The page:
Once upon a time, someone decided to make a video game. It was made for a console that you could buy in a store! It came with carefully crafted manuals, posters, and packaging! You took the game home, you appreciated the packaging and … well maybe your dog ate it. It’s gone. Luckily that game still exists! But well… over time maybe the connections were not so tight on that console… you blew some dust out of that game and for a while it worked great! But over time, that little bit of saliva from your breath corroded the connection on the game. And the system itself? Well it kind of stopped working too. By that point? Neither the game nor the console were available to repurchase. Our history was lost.
It’s sad when we lose those relics of the past. Sometimes we’re lucky and they’ve been preserved. Let’s discuss!
We get on-topic pretty fast today! Part of that is because it’s a topic that’s relevant to what we’ve been already discussing in the past couple weeks.
- * At 3:00 we lead into discussing Dirge of Cerberus: Final Fantasy VII largely because Steve has been playing it using PCSX2. And this pushes into the discussion of emulation in general and the difficulty associated with getting your hands on old games.
- * But emulation in itself doesn’t really solve the problem when we lose behaviour that was baked into hardware like the Nintendo Light Gun, which notoriously doesn’t work on modern displays. Or Kirby Tilt ‘n’ Tumble which had an accelerometer built into the cartridge.
- * We’re not just talking about games themselves here with things that are difficult to preserve. We talk about packaging, instruction manuals, and toys.
- * Games like Dragon Warrior II had fantastic packaging with maps, manuals, bestiaries.
- * Preservation also gets interesting when you get into the versions of a given production. This could be the different versions of Star Wars. Or editions of Braveheart that have different scenes.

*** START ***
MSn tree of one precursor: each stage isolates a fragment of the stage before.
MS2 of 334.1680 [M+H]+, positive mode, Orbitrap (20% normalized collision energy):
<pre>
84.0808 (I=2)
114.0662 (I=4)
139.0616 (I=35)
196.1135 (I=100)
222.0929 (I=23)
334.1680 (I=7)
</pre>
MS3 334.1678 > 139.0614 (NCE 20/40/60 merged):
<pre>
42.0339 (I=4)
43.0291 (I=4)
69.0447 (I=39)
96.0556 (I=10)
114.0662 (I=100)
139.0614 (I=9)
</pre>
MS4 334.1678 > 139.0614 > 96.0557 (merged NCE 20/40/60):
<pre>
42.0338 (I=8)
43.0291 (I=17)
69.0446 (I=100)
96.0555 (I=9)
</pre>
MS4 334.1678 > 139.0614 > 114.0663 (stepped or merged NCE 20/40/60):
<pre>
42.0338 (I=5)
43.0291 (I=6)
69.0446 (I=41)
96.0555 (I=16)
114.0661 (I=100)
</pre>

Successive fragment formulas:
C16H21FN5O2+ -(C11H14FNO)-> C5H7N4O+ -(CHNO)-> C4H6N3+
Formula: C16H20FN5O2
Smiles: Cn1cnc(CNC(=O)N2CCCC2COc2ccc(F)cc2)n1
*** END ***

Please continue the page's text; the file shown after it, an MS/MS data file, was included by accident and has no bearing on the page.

- * By the way, that OAV that Steve was trying to recall at 22:30 is called Sol Bianca.
- * That book Steve mentions at 25:50 is called Super Famicom: The Box Art Collection – but just a correction, the “Foreword” is by Steve Jarratt. The BOOK was done by Stuart Brett.
- * at 29:00 Steve brings up the SEGA Mega Drive and Genesis Classics game available on Steam – a kind of neat representation of what was life was like in the days of old.
- * at 31:40 we discuss GameHistory.org a movement aimed at preserving games. You can actually buy their “Blind Box” Vintage Video Game Magazines from their shop.
- * at 41:15 we discuss the fact that game preservation is even becoming an issue with “modern” games what with Sony’s announcement that the PS3, PSP, and PSVita stores will be closing down this year. Luckily they’ve relented on the PS3 and PSVita (for now) but. Bye bye PSP!
- * at 45:40 we bring up the interesting idea of World of Warcraft Classic. It’s crazy trying to understand which edition of a game is considered the authentic version these days. Where games may receive a Day 1 patch, or in the case of something like WoW just completely evolve over time.
- * gog.com is a site that’s done a great job in terms of preserving old games such as Police Quest and Leisure Suit Larry – games that actually had an anti-piracy measure that was built into the manuals that shipped with the game.
- * the games we’re playing include: E.V.O., Mega Man 7, and Paper Mario The Origami King.
- * if you’re interested in making an Origami Boo, here’s the tutorial Steve followed.